In its annual Economic Survey, the Organisation for Economic Co-Operation and Development (OECD) highlighted the potential risks for Australia’s economic recovery from the COVID pandemic.
The report recognized Australia’s “pandemic recession” was milder than most OECD nations, but added that the recovery from the current Delta outbreaks will be “more gradual”.
Australia wants to be ‘on the same page’ as the US on China
But the relationship with China was pointed to as a likely threat to Australia’s economic fortunes.
It comes after an increasingly strained relationship between Beijing and Canberra including massive tariffs on key Australian exports, and a communication freeze between the two nations’ key diplomats.
“A ratcheting up of diplomatic tensions with China could also further weaken trade activity,” the OECD report said.
“Resolving trade tensions with China would boost export growth, but there is also the potential for diplomatic relations to further deteriorate.”
Albanese has ‘no comprehension’ of the importance of strategy
The survey recognised Australian exporters for their ability to diversify to other markets, but warned there was still a substantial dependence on the Chinese economy.
“Australia’s strengthened trade relationship with a rapidly-industrialising China has brought benefits for business, household and government incomes over recent decades,” the report said.
“Nonetheless, the increased concentration of export flows makes Australia more vulnerable to a future shock in the Chinese economy or import restrictions being imposed on additional commodities, such as iron ore.”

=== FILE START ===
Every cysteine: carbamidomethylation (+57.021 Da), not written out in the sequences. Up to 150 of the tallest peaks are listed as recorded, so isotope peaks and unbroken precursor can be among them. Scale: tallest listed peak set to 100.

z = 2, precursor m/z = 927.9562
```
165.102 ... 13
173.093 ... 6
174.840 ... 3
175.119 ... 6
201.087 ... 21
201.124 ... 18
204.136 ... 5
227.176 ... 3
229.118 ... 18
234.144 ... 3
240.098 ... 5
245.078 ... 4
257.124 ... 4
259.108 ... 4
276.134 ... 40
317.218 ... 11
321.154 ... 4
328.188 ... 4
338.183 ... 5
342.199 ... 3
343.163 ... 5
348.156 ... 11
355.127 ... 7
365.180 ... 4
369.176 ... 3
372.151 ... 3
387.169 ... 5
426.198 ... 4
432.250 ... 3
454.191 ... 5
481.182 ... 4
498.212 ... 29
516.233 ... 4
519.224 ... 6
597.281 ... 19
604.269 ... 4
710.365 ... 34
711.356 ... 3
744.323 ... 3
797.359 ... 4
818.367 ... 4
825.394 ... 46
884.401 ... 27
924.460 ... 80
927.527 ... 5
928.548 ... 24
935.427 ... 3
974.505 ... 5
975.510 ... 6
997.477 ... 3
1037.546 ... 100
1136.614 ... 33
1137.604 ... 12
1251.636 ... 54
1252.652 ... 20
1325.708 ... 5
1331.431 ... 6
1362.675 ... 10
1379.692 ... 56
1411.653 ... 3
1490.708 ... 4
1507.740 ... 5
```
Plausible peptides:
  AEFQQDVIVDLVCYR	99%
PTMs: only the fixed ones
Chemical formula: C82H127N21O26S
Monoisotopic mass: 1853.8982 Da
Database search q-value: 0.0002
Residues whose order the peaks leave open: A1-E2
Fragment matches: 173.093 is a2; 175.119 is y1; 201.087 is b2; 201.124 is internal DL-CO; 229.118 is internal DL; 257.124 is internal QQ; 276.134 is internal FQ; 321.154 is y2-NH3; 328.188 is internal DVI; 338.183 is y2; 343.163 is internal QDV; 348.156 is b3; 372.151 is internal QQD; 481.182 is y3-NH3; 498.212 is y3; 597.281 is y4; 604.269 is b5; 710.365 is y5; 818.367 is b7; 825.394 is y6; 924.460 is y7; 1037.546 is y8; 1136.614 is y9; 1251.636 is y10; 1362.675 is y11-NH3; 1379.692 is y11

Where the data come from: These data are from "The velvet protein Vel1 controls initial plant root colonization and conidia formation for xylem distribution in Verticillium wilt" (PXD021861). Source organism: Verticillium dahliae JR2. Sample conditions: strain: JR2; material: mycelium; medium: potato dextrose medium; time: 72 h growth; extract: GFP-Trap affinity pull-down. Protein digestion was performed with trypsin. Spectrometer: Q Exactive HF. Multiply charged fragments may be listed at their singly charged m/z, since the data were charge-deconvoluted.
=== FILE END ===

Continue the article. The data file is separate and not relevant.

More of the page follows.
The report also urged Australia to adopt more ambitious climate targets and improve its emissions reduction capabilities by committing to net zero by 2050 and introducing a resource rent tax.
Quad leaders’ summit most ‘useful thing diplomatically the Biden administration could do’
“Australia is uniquely vulnerable to climate change, but it is also uniquely placed to benefit economically from global decarbonisation,” it said.
“Faster decarbonisation can bring significant economic benefits. As the driest inhabited continent on the planet… Australia is highly vulnerable to long term climate change and associated extreme events.
“The government’s forthcoming Long-term Emissions Reduction Strategy is an opportunity to articulate a more co-ordinated and ambitious climate-change policy that puts the national economy on the path to reaching net zero emissions as soon as possible and preferably by 2050.”
Quad leaders’ summit to be ‘pretty much solely about China’
It comes as Prime Minister Scott Morrison prepares to meet with US President Joe Biden in Washington later this month along with the other Quad leaders where China’s presence in the indo-pacific is expected to be on the agenda.
But weeks out from the meeting Mr Morrison has been urged by Opposition Leader Anthony Albanese to put climate change firmly on the agenda.
In an opinion piece published in The Australian Mr Albanese declared climate change will be the force underpinning Australia’s relationship with the United States under a Labor government.
“Australia’s action on climate change will shape whether our interests prosper in partnership with our neighbours and our US ally,” he said.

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